At Zero we read “A relação entre a filosofia mecânica e os experimentos alquímicos de Robert Boyle” by Kleber Cecon

I believe that many of us only came to know the word Alchemy due to the anime Fullmetal Alchemist. In this anime we see the characters transmute materials with the help of strange drawn circles. It’s a great anime, if you haven’t seen it, I highly recommend you watch it (preferably Brotherhood)! But lo and behold, snooping around in the donation book section of one of Unicamp’s libraries, this one here talking about alchemical experiments caught my attention, because recently I’ve heard this word gaining tone in different, somewhat exoteric senses.

The book brings several very interesting and accessible discussions to the lay public, always placing them in the historical aspect while supporting the reader on the experiments of the 17th century with parallels to the concepts of modern Chemistry. It is not a leisurely read, however I found it relatively light to read and fulfills both the role of clearly informing and instigating the reader about how “fun” the so-called alchemical experiments seem.

One of the things that most caught my attention and that I feel compelled to share with you is the explanation of the dilemma between Chemistry and Alchemy. The pre-Greek terminology is unclear, so in Greece this work was called CHEMEIA. Later the word was incorporated into Arabic and received an “AL” suffix, thus being transliterated as “AL-KIMIYA”. Then, some time after it became established in the European vocabulary, there was a movement to eliminate Arabic terminologies from words, which turned “AL-KIMIYA” into the word “QUÍMICA” (with means CHEMISTRY). We see from this, and from the author’s own description, that both words even before the 17th century had the same meaning and were sometimes used as synonyms. A confusion, however, began with a mistaken interpretation of the term “AL”, as meaning a superiority characteristic that some nouns received, leading some groups to consider ALCHEMY as a branch aimed at investigating/answering superior questions of the world, while CHEMISTRY itself would remain restricted to simpler processes and practical purposes.

The sad part of this story is to see how there was an effort to repel the word ALCHEMY from history after the 17th century, trying to make it associated with more subjective and less precise investigations, charged and stereotypes linked to witchcraft, mysticism and mainly “inaccuracy”. , which didn’t do justice to the way alchemists worked. A consequence of this attempt to “erase” ALCHEMY from history ended up contributing so that 2 centuries later, during a movement to rescue the so-called “forbidden sciences” (those rejected by academicism) they would take superficial ideas of alchemy and make their derivations from them more exoteric and that fail to relate to what Alchemy was until the 17th century.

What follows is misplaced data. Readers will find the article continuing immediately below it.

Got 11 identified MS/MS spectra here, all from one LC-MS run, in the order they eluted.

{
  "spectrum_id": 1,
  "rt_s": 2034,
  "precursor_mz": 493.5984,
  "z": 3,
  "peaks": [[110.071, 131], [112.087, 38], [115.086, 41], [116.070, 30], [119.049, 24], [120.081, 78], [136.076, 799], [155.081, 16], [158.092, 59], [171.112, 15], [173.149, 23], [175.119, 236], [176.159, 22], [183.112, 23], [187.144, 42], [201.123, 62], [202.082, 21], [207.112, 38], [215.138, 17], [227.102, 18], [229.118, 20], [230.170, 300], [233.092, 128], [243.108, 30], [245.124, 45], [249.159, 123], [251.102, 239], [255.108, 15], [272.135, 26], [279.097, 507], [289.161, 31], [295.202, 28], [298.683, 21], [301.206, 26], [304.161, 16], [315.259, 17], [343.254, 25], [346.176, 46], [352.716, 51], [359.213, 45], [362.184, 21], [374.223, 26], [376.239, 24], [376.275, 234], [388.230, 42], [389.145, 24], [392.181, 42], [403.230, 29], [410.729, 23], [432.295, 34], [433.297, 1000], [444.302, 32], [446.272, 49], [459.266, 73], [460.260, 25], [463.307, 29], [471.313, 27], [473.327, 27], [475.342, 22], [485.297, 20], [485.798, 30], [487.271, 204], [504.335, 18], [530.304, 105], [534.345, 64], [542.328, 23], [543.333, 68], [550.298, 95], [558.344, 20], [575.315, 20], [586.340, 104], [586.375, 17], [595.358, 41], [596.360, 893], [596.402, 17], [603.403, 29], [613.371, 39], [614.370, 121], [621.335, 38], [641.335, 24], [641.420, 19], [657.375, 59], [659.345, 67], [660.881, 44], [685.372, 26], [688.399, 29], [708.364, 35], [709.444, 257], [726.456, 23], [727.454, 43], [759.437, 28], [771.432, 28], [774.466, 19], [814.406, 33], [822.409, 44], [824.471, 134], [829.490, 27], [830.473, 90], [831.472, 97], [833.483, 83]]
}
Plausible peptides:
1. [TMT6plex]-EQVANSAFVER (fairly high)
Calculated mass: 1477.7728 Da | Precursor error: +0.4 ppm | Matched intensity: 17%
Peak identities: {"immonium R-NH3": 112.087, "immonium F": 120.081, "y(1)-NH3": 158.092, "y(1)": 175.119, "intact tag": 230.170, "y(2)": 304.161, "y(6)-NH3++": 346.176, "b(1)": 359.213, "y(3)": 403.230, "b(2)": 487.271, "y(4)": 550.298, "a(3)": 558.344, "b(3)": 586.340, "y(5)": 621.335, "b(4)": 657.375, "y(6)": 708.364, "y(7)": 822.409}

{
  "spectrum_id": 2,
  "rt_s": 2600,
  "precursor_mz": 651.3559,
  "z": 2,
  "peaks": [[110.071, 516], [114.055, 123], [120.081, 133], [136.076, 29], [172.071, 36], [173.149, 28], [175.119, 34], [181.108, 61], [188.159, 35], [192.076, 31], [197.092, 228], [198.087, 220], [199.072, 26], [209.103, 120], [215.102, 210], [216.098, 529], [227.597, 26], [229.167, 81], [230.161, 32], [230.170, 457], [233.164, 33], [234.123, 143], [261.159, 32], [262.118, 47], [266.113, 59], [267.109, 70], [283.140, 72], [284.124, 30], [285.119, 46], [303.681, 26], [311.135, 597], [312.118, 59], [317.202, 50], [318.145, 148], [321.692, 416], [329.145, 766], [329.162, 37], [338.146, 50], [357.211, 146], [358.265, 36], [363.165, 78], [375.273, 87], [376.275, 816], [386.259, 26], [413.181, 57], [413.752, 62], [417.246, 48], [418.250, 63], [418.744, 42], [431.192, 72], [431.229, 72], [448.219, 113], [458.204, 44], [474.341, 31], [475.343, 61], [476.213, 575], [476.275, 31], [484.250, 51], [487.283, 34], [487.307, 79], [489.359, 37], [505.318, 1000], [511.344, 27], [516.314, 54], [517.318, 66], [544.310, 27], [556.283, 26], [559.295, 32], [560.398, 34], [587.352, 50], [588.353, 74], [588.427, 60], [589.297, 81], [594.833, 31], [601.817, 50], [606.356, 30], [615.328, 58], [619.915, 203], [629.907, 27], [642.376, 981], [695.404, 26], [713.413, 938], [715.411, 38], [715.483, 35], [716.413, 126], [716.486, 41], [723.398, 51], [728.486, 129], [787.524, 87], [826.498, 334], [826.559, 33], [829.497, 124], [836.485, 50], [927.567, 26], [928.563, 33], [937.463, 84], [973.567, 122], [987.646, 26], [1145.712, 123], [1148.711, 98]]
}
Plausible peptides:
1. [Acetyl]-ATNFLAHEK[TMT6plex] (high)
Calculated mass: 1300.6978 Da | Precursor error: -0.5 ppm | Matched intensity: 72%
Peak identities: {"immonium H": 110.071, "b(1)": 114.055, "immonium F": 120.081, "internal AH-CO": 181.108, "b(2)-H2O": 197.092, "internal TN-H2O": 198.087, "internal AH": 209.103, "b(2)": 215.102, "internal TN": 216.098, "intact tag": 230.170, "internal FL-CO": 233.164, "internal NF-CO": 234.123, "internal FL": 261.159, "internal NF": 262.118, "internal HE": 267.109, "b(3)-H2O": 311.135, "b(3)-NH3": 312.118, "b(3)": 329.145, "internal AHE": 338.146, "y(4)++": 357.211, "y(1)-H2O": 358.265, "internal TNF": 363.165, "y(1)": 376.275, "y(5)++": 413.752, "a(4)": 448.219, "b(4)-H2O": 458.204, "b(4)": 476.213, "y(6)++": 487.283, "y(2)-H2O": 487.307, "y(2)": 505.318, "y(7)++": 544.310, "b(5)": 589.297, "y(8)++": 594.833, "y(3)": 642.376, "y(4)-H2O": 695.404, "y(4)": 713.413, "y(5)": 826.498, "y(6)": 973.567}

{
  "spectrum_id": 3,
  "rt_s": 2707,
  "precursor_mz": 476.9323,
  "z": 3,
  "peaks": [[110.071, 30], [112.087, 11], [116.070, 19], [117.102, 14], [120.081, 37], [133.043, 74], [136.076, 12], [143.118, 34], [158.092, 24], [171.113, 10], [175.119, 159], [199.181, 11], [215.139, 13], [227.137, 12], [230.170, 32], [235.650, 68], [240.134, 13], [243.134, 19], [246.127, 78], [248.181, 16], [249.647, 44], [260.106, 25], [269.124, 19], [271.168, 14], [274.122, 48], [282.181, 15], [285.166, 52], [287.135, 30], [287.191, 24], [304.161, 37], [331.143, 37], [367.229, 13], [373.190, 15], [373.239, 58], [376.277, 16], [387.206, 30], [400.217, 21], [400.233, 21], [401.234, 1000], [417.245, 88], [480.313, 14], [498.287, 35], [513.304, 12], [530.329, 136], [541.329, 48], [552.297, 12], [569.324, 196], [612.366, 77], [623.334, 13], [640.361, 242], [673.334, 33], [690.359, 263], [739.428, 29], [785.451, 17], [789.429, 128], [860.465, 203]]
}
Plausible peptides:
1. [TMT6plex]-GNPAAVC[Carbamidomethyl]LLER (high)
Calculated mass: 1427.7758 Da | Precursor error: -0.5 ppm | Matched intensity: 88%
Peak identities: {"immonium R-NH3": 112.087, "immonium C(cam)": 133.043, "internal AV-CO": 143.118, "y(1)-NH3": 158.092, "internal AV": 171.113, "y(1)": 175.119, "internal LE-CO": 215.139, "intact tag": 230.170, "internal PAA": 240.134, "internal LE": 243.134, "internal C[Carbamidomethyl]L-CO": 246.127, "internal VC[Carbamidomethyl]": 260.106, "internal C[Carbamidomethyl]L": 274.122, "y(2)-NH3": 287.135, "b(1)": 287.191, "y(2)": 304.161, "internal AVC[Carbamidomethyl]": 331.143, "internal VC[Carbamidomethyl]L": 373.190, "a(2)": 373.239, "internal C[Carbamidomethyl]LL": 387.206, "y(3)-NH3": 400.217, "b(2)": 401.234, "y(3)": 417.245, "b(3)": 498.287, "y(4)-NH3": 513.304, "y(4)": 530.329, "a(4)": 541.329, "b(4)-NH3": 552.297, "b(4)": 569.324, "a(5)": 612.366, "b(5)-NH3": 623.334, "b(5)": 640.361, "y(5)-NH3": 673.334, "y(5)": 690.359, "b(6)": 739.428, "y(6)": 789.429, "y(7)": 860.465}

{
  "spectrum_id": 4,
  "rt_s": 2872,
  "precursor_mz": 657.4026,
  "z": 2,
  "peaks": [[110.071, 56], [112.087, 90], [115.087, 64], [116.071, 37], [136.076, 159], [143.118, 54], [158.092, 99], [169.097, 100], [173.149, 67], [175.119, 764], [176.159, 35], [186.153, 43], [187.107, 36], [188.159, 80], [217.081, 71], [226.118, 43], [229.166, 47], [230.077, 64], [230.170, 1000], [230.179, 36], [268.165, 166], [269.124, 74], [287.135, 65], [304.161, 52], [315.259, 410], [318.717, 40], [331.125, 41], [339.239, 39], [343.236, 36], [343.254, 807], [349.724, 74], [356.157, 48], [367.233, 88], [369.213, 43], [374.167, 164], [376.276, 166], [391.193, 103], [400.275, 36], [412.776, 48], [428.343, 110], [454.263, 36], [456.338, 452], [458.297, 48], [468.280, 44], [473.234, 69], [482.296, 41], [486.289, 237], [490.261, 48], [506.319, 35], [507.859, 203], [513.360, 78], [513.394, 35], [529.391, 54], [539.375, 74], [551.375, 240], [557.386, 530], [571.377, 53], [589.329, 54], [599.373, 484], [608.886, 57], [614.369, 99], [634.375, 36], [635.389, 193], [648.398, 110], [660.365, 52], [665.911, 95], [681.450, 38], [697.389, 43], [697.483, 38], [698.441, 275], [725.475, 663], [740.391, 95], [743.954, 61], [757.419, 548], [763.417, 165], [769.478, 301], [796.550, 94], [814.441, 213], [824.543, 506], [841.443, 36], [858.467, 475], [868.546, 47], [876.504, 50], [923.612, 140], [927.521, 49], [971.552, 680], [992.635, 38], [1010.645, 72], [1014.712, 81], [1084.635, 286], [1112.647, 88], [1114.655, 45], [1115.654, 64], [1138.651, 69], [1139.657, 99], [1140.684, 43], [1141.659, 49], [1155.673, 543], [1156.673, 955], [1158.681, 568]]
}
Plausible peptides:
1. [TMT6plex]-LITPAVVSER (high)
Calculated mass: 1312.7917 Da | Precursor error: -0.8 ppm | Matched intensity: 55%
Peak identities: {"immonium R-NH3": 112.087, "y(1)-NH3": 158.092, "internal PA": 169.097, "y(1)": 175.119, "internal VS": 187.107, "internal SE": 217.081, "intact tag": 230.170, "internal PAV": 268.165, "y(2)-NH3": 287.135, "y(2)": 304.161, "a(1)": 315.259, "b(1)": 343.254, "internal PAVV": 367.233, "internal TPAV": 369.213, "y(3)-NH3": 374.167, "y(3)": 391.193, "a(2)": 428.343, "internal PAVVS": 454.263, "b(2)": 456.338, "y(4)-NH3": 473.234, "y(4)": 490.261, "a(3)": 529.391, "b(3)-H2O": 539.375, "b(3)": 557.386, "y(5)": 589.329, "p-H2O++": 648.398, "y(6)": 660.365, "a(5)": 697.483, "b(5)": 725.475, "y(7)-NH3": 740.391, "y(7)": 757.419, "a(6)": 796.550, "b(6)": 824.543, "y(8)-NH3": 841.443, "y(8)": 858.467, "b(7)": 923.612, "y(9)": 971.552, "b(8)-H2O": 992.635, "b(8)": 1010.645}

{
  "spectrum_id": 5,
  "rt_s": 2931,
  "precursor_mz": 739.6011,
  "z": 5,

The cool thing about this text is to observe how Robert Boyle and other contemporaries investigated the properties of matter, and how they formulated hypotheses and constructs for its functioning based on what they understood about the world. It is even clear why these investigations were somewhat subjective, since even today with advanced laboratories and equipment, it is no longer easy to say how certain reactions occur, let alone centuries ago where observation was only in a macroscopic scenario. Thus, we see that different interpretations are historically made and as new results are obtained and replicated, adequate explanations are sought for them. This gradually leads to greater objectivity of interpretations in line with philosophical ideas on the matter. The author of the book (Kleber Cecon) performs an excellent parallel with modern Chemistry and the main experiments discussed, explaining through formulas what would become the more subjective meanings of several procedures carried out in the 17th century based on their descriptions.

The book continues with discussions about the possibility of translating alchemical concepts into modern chemistry, and why sometimes we can only interpret them (not translate them). For this, the author uses the concept of phlogiston, which cannot be translated into any term of modern chemistry (since this theory turns out to be wrong), although what would be an “anti-phlogiston” can be translated. This turns out to be an interesting question from a mathematical point of view, since if there were a translation for all the terms, then an interpretation would not be necessary (we talk about this in There is indeed 100% translation, but it is useless).

Several aspects called my attention in this book, mainly the way alchemical investigations took place, performing experiments, replications and testing conjectures. I think that unlike Mathematics in which we are able to abstract the behavior of functions and study it in the imaginary plane, Chemistry carries investigation and formulation of hypotheses. This being the type of literature that could have awakened my greater interest in Chemistry during High School (especially if it had been followed up in the classroom).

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